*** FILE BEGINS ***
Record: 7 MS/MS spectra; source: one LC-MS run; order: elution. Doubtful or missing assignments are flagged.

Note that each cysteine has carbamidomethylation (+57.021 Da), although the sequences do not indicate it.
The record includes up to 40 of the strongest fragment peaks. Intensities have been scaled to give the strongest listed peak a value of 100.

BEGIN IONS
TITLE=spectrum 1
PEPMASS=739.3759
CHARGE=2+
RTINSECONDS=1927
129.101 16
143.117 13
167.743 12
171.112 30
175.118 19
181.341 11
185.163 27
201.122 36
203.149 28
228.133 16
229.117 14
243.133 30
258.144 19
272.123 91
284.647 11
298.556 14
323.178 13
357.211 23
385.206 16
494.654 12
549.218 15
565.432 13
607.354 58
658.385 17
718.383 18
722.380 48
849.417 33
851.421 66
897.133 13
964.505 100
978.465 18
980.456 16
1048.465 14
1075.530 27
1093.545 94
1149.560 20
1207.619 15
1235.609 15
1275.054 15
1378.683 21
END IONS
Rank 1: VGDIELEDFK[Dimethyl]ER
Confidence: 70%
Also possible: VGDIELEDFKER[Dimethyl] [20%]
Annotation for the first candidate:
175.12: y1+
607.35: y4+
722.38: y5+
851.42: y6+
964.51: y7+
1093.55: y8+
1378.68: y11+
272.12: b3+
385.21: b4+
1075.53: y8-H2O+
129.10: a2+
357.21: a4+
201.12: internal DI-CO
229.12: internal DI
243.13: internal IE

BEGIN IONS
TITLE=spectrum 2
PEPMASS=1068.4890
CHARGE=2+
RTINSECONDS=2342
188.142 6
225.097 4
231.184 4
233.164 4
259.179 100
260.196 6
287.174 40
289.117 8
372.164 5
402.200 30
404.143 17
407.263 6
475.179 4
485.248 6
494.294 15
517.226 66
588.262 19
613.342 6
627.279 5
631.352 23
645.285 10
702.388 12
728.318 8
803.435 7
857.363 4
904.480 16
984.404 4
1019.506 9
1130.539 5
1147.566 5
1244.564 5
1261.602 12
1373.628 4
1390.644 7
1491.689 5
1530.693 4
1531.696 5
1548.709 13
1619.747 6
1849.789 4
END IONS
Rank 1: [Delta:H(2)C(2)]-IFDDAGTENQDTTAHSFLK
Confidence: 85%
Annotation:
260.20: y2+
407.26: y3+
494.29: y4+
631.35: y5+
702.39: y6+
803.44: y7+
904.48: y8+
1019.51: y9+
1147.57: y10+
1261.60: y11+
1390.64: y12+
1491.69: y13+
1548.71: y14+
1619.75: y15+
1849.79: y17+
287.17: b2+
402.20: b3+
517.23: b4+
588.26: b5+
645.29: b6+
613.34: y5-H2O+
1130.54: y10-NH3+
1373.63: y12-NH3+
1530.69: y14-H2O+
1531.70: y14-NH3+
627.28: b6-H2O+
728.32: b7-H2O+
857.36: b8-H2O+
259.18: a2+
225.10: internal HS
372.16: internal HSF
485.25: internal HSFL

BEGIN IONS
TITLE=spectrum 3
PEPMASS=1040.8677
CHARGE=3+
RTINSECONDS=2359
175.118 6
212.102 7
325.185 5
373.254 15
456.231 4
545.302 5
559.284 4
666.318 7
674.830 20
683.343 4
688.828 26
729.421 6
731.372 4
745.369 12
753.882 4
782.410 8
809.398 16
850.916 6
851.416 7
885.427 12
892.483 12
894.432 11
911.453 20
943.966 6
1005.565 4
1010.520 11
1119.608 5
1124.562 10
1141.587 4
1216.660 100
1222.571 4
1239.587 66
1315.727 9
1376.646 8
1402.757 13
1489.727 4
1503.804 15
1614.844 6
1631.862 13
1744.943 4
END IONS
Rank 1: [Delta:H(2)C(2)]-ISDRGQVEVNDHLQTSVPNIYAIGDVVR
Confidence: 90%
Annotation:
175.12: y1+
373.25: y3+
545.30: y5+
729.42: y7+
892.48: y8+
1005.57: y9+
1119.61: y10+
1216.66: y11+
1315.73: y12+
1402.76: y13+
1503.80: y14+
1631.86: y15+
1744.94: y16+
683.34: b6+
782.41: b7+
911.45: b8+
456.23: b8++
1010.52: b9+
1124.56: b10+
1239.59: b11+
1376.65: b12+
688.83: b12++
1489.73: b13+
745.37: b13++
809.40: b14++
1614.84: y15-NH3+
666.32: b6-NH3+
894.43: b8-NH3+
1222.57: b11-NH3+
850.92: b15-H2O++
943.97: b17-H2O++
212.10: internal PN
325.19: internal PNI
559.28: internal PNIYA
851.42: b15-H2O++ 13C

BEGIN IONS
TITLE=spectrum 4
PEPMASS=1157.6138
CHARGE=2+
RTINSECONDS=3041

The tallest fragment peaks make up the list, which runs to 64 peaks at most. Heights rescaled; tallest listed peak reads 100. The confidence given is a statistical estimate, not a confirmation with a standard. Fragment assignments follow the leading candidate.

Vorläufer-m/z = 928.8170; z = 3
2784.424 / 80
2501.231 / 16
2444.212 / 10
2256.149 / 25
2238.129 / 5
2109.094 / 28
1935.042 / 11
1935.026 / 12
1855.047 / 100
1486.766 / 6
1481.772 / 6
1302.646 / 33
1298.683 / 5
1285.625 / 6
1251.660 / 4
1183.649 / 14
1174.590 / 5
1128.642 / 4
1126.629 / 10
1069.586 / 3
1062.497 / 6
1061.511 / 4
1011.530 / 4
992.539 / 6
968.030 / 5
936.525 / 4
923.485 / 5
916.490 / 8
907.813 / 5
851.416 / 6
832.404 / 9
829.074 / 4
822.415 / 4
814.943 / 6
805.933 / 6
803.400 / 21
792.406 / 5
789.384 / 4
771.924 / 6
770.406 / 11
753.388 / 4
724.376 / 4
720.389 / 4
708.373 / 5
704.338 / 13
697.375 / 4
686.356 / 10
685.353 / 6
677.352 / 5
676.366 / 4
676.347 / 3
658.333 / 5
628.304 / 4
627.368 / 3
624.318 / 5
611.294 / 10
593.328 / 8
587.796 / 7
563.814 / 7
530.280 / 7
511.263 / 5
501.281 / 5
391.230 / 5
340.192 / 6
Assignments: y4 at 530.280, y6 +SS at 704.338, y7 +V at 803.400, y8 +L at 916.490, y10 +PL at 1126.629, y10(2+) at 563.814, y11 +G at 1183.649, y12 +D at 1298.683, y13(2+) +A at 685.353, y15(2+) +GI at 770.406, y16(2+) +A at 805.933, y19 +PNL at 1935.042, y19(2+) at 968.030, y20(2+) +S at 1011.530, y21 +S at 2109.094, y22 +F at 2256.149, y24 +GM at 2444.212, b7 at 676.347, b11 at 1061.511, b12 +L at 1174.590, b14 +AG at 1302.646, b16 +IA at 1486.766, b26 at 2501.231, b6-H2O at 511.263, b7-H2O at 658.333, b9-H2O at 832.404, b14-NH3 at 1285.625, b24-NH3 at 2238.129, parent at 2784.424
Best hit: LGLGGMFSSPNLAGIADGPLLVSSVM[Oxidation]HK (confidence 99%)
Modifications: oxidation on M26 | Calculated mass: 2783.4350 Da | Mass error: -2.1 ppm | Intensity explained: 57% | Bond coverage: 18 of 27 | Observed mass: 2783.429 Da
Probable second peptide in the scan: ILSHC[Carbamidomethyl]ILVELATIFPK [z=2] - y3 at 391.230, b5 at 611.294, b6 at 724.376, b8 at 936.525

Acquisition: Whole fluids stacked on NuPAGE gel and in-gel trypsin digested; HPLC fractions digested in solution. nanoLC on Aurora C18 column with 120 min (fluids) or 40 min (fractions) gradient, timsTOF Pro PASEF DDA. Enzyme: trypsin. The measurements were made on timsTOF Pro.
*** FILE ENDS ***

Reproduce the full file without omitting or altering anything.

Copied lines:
Record: 7 MS/MS spectra; source: one LC-MS run; order: elution. Doubtful or missing assignments are flagged.

Note that each cysteine has carbamidomethylation (+57.021 Da), although the sequences do not indicate it.
The record includes up to 40 of the strongest fragment peaks. Intensities have been scaled to give the strongest listed peak a value of 100.

BEGIN IONS
TITLE=spectrum 1
PEPMASS=739.3759
CHARGE=2+
RTINSECONDS=1927
129.101 16
143.117 13
167.743 12
171.112 30
175.118 19
181.341 11
185.163 27
201.122 36
203.149 28
228.133 16
229.117 14
243.133 30
258.144 19
272.123 91
284.647 11
298.556 14
323.178 13
357.211 23
385.206 16
494.654 12
549.218 15
565.432 13
607.354 58
658.385 17
718.383 18
722.380 48
849.417 33
851.421 66
897.133 13
964.505 100
978.465 18
980.456 16
1048.465 14
1075.530 27
1093.545 94
1149.560 20
1207.619 15
1235.609 15
1275.054 15
1378.683 21
END IONS
Rank 1: VGDIELEDFK[Dimethyl]ER
Confidence: 70%
Also possible: VGDIELEDFKER[Dimethyl] [20%]
Annotation for the first candidate:
175.12: y1+
607.35: y4+
722.38: y5+
851.42: y6+
964.51: y7+
1093.55: y8+
1378.68: y11+
272.12: b3+
385.21: b4+
1075.53: y8-H2O+
129.10: a2+
357.21: a4+
201.12: internal DI-CO
229.12: internal DI
243.13: internal IE

BEGIN IONS
TITLE=spectrum 2
PEPMASS=1068.4890
CHARGE=2+
RTINSECONDS=2342
188.142 6
225.097 4
231.184 4
233.164 4
259.179 100
260.196 6
287.174 40
289.117 8
372.164 5
402.200 30
404.143 17
407.263 6
475.179 4
485.248 6
494.294 15
517.226 66
588.262 19
613.342 6
627.279 5
631.352 23
645.285 10
702.388 12
728.318 8
803.435 7
857.363 4
904.480 16
984.404 4
1019.506 9
1130.539 5
1147.566 5
1244.564 5
1261.602 12
1373.628 4
1390.644 7
1491.689 5
1530.693 4
1531.696 5
1548.709 13
1619.747 6
1849.789 4
END IONS
Rank 1: [Delta:H(2)C(2)]-IFDDAGTENQDTTAHSFLK
Confidence: 85%
Annotation:
260.20: y2+
407.26: y3+
494.29: y4+
631.35: y5+
702.39: y6+
803.44: y7+
904.48: y8+
1019.51: y9+
1147.57: y10+
1261.60: y11+
1390.64: y12+
1491.69: y13+
1548.71: y14+
1619.75: y15+
1849.79: y17+
287.17: b2+
402.20: b3+
517.23: b4+
588.26: b5+
645.29: b6+
613.34: y5-H2O+
1130.54: y10-NH3+
1373.63: y12-NH3+
1530.69: y14-H2O+
1531.70: y14-NH3+
627.28: b6-H2O+
728.32: b7-H2O+
857.36: b8-H2O+
259.18: a2+
225.10: internal HS
372.16: internal HSF
485.25: internal HSFL

BEGIN IONS
TITLE=spectrum 3
PEPMASS=1040.8677
CHARGE=3+
RTINSECONDS=2359
175.118 6
212.102 7
325.185 5
373.254 15
456.231 4
545.302 5
559.284 4
666.318 7
674.830 20
683.343 4
688.828 26
729.421 6
731.372 4
745.369 12
753.882 4
782.410 8
809.398 16
850.916 6
851.416 7
885.427 12
892.483 12
894.432 11
911.453 20
943.966 6
1005.565 4
1010.520 11
1119.608 5
1124.562 10
1141.587 4
1216.660 100
1222.571 4
1239.587 66
1315.727 9
1376.646 8
1402.757 13
1489.727 4
1503.804 15
1614.844 6
1631.862 13
1744.943 4
END IONS
Rank 1: [Delta:H(2)C(2)]-ISDRGQVEVNDHLQTSVPNIYAIGDVVR
Confidence: 90%
Annotation:
175.12: y1+
373.25: y3+
545.30: y5+
729.42: y7+
892.48: y8+
1005.57: y9+
1119.61: y10+
1216.66: y11+
1315.73: y12+
1402.76: y13+
1503.80: y14+
1631.86: y15+
1744.94: y16+
683.34: b6+
782.41: b7+
911.45: b8+
456.23: b8++
1010.52: b9+
1124.56: b10+
1239.59: b11+
1376.65: b12+
688.83: b12++
1489.73: b13+
745.37: b13++
809.40: b14++
1614.84: y15-NH3+
666.32: b6-NH3+
894.43: b8-NH3+
1222.57: b11-NH3+
850.92: b15-H2O++
943.97: b17-H2O++
212.10: internal PN
325.19: internal PNI
559.28: internal PNIYA
851.42: b15-H2O++ 13C

BEGIN IONS
TITLE=spectrum 4
PEPMASS=1157.6138
CHARGE=2+
RTINSECONDS=3041

The tallest fragment peaks make up the list, which runs to 64 peaks at most. Heights rescaled; tallest listed peak reads 100. The confidence given is a statistical estimate, not a confirmation with a standard. Fragment assignments follow the leading candidate.

Vorläufer-m/z = 928.8170; z = 3
2784.424 / 80
2501.231 / 16
2444.212 / 10
2256.149 / 25
2238.129 / 5
2109.094 / 28
1935.042 / 11
1935.026 / 12
1855.047 / 100
1486.766 / 6
1481.772 / 6
1302.646 / 33
1298.683 / 5
1285.625 / 6
1251.660 / 4
1183.649 / 14
1174.590 / 5
1128.642 / 4
1126.629 / 10
1069.586 / 3
1062.497 / 6
1061.511 / 4
1011.530 / 4
992.539 / 6
968.030 / 5
936.525 / 4
923.485 / 5
916.490 / 8
907.813 / 5
851.416 / 6
832.404 / 9
829.074 / 4
822.415 / 4
814.943 / 6
805.933 / 6
803.400 / 21
792.406 / 5
789.384 / 4
771.924 / 6
770.406 / 11
753.388 / 4
724.376 / 4
720.389 / 4
708.373 / 5
704.338 / 13
697.375 / 4
686.356 / 10
685.353 / 6
677.352 / 5
676.366 / 4
676.347 / 3
658.333 / 5
628.304 / 4
627.368 / 3
624.318 / 5
611.294 / 10
593.328 / 8
587.796 / 7
563.814 / 7
530.280 / 7
511.263 / 5
501.281 / 5
391.230 / 5
340.192 / 6
Assignments: y4 at 530.280, y6 +SS at 704.338, y7 +V at 803.400, y8 +L at 916.490, y10 +PL at 1126.629, y10(2+) at 563.814, y11 +G at 1183.649, y12 +D at 1298.683, y13(2+) +A at 685.353, y15(2+) +GI at 770.406, y16(2+) +A at 805.933, y19 +PNL at 1935.042, y19(2+) at 968.030, y20(2+) +S at 1011.530, y21 +S at 2109.094, y22 +F at 2256.149, y24 +GM at 2444.212, b7 at 676.347, b11 at 1061.511, b12 +L at 1174.590, b14 +AG at 1302.646, b16 +IA at 1486.766, b26 at 2501.231, b6-H2O at 511.263, b7-H2O at 658.333, b9-H2O at 832.404, b14-NH3 at 1285.625, b24-NH3 at 2238.129, parent at 2784.424
Best hit: LGLGGMFSSPNLAGIADGPLLVSSVM[Oxidation]HK (confidence 99%)
Modifications: oxidation on M26 | Calculated mass: 2783.4350 Da | Mass error: -2.1 ppm | Intensity explained: 57% | Bond coverage: 18 of 27 | Observed mass: 2783.429 Da
Probable second peptide in the scan: ILSHC[Carbamidomethyl]ILVELATIFPK [z=2] - y3 at 391.230, b5 at 611.294, b6 at 724.376, b8 at 936.525

Acquisition: Whole fluids stacked on NuPAGE gel and in-gel trypsin digested; HPLC fractions digested in solution. nanoLC on Aurora C18 column with 120 min (fluids) or 40 min (fractions) gradient, timsTOF Pro PASEF DDA. Enzyme: trypsin. The measurements were made on timsTOF Pro.